Butter (2011)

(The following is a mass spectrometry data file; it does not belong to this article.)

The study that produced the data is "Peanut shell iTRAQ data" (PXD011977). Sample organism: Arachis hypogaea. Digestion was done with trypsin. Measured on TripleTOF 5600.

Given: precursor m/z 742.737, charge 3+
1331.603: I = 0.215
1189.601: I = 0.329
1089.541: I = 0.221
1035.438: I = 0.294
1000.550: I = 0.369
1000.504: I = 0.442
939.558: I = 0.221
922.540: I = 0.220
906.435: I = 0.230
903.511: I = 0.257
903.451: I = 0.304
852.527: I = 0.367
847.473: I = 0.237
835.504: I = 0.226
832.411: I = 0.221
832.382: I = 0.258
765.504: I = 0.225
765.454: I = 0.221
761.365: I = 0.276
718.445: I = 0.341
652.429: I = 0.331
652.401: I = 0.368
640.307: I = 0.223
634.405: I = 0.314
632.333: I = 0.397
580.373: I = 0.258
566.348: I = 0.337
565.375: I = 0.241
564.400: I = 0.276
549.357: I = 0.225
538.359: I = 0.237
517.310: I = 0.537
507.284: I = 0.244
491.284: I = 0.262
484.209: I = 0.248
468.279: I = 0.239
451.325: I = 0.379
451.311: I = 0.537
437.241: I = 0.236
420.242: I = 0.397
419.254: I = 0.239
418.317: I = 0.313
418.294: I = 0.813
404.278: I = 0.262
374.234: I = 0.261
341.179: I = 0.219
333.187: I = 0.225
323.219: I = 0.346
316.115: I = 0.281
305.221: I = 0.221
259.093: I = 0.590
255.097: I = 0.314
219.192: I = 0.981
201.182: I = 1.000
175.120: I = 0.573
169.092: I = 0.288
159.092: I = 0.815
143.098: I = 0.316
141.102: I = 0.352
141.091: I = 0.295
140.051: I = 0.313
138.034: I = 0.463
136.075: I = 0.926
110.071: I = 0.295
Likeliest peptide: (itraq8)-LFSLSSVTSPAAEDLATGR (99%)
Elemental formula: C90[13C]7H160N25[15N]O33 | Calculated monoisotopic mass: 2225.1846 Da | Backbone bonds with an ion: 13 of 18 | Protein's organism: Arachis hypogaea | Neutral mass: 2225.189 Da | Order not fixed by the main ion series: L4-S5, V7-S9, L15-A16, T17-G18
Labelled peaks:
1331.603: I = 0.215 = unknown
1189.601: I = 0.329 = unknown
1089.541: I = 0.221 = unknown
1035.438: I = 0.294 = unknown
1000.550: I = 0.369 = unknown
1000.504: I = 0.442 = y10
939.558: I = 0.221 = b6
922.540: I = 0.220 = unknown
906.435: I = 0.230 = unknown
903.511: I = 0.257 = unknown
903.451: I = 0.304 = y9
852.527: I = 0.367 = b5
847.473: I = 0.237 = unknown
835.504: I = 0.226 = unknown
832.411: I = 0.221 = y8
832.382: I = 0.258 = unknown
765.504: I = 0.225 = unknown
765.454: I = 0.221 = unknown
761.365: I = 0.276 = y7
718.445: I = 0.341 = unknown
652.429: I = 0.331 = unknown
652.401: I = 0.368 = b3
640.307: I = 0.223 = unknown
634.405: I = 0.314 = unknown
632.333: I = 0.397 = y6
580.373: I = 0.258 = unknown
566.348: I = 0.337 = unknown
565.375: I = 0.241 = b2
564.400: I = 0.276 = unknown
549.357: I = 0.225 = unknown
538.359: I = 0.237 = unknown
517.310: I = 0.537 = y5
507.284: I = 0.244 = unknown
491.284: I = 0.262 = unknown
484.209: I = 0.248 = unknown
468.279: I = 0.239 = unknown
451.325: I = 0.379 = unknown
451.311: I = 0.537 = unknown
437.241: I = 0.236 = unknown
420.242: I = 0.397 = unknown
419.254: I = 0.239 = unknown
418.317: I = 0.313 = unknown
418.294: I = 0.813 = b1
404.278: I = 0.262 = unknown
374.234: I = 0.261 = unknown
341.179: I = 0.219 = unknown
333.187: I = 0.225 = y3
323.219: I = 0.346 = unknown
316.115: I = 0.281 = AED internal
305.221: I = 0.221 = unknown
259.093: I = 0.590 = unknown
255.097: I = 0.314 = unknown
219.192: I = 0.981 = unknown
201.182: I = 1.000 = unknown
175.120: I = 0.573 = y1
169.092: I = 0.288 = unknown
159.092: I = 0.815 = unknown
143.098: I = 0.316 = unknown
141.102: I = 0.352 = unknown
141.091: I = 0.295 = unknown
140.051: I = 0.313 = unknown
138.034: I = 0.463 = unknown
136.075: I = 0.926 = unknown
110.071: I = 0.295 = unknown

(On Cable TV, December 2014) I like discovering small-scale movies lurking in the late-night schedules of specialized cable channels.  You can often end up with competent fare such as Butter, a cynical comedy about Midwestern alienation, resentment and butter carving.  It’s not exactly a hidden gem featuring unknown actors: Jennifer Garner stars as a driven housewife, while Olivia Wilde plays a vengeful stripper and Hugh Jackman shows up for a small but entirely ridiculous role.  The story revolves around a woman taking up butter carving at a very competitive level after her husband’s retirement, only to be challenged by a young black girl with unusual natural talent for the craft.  Butter comes up decently when it’s most focused on the silliness of its characters given the low stakes surrounding them.  (Wilde’s character is preposterous, but despite her dodgy motivations the film simply feels funnier when she’s on-screen.)  There’s a bit of heart alongside the cynicism (most notably when Rob Corddry opens up with his foster daughter), but enough gags here and there to justify the time.  Butter does miss a number of its targets: There are obvious parallels here with the 2008 Democratic presidential nomination process, but they end up being more distracting than amusing.  The film does take place in a slightly-altered comic reality when characters often behave in ways more outrageous than realistic, and it may have been interesting to see the script commit even more broadly to this kind of absurdity.  Still, it’s tough to begrudge such a modest comedy, especially given the various pointed barbs it’s willing to feature. 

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